(At the time, Atwater Market was still an emerging sector. Over the years, his rent rose incrementally and by the time he left, it was $3,000.)
Ramdas says he will be forever indebted to another community entrepreneur, the late  Mr. Spicee the legendary maker and distributor of Jamaican patties in Montreal, for getting him started.
“He took me in his vehicle to Toronto and around Montreal to get supplies and he taught me all I needed to know to get started.”
It didn’t take long for him to get stocked and push open the doors of the store. Through word-of-mouth, people came.
It wasn’t long before the business started to strive.
By the end of the first year, Ramdas started looking for a location for another store, and decided on LaSalle, where there was an emerging West Indian community.
He remembers meeting up with Clive Sawyers, a Jamaican Montrealer, who took it upon himself to drive him all around the area trying to find the right place. They
ended up right where they began and the current location of the store.
He opened the LaSalle location the year after Atwater in 1974.
Almost four-and-a-half decades later, Ramdas speaks proudly of having a window seat watching the emergence of the Black and Caribbean community. He doesn’t much like what he sees when it comes to our development and progress.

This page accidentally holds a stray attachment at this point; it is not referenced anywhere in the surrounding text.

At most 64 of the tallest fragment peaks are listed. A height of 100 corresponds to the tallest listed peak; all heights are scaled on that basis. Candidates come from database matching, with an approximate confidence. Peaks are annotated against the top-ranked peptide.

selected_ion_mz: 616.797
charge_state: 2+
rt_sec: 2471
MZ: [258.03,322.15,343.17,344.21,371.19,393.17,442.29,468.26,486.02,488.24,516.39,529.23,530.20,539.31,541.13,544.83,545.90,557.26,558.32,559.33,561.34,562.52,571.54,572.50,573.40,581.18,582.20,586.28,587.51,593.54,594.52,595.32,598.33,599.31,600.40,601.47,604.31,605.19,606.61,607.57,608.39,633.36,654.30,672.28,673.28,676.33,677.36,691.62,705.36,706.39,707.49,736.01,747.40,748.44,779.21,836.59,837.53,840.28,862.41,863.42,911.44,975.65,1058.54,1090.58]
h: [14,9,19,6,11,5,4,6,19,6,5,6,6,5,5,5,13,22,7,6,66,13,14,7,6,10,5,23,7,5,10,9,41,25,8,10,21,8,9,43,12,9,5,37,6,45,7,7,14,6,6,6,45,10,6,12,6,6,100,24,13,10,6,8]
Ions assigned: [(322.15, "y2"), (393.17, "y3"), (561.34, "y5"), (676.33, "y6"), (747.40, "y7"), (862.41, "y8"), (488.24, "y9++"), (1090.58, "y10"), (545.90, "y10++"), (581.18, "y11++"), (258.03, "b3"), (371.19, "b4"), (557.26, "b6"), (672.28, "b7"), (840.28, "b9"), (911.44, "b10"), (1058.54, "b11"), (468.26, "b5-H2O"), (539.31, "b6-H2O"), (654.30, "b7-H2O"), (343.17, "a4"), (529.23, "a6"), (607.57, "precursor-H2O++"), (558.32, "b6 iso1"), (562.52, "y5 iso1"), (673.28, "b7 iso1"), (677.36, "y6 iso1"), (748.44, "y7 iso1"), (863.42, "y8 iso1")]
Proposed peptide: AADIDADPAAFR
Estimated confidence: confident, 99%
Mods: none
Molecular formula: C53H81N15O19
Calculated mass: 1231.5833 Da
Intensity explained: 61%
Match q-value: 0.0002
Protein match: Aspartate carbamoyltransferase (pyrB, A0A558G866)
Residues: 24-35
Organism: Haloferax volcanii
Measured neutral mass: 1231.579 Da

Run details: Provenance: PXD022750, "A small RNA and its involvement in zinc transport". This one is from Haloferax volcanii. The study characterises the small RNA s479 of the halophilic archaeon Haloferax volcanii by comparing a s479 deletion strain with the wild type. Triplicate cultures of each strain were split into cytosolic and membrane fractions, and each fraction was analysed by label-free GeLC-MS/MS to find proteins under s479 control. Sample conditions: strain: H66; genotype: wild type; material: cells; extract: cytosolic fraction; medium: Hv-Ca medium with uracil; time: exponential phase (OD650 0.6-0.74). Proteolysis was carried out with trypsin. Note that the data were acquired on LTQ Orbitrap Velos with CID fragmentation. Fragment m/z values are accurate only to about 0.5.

“We could have done a lot more,” he says. “We could have come together more as a community and own more, we have been here too long to have so little and up to today, we’re still too disconnected.”
To underline what he is saying, he points to the fact that although there are many other stores selling Caribbean and West Indian food and products in and around Montreal, only two are actually owned by people from the region. The other person is Tim Sobers, owner of Marche Colonade in the West Island.
Still, Ramdas harbors a lot of happy memories that come with being the storeowner of the community for so long.
“I remember people coming in, especially during the Christmas holidays, just to hear the Caribbean songs and experience a little of the Caribbean atmosphere in the store.”
These days, some of the bustle at the store is gone and Mr. Ramdas has had more than his fair share of health issues over the recent past.
However, he is still positive and able to put the new reality into perspective.
“We have a generation that has gotten older, while many have left Montreal. The younger ones have become more Canadianized and are eating differently, but the truth is we still have a lot of loyal support from the community, and that for us is a blessing.”
So it seemed fitting to look to the children, Brandon and Emily, for a perspective on the future.
“I have spent almost my whole life in the stores and I enjoyed almost every minute of it,” says 37-year-old Brandon. “As long as my parents are in here I will be with them, supporting them. I can’t say much more.”
Same sentiments for Emily who says for her and Brandon, there wasn’t much of a difference between home life and store life.
We have learnt so much from being in the store and we have gotten so much love from our community that whatever the future holds it’s all (flavored) by a beautiful past.
As entrepreneurs we’d love to say that, but that’s not possible, so we’ll just wait and see what the future holds.
See them at Ramdas West Indian Food Ltd – 1503 Av Dollard, LaSalle. 514-364-3817.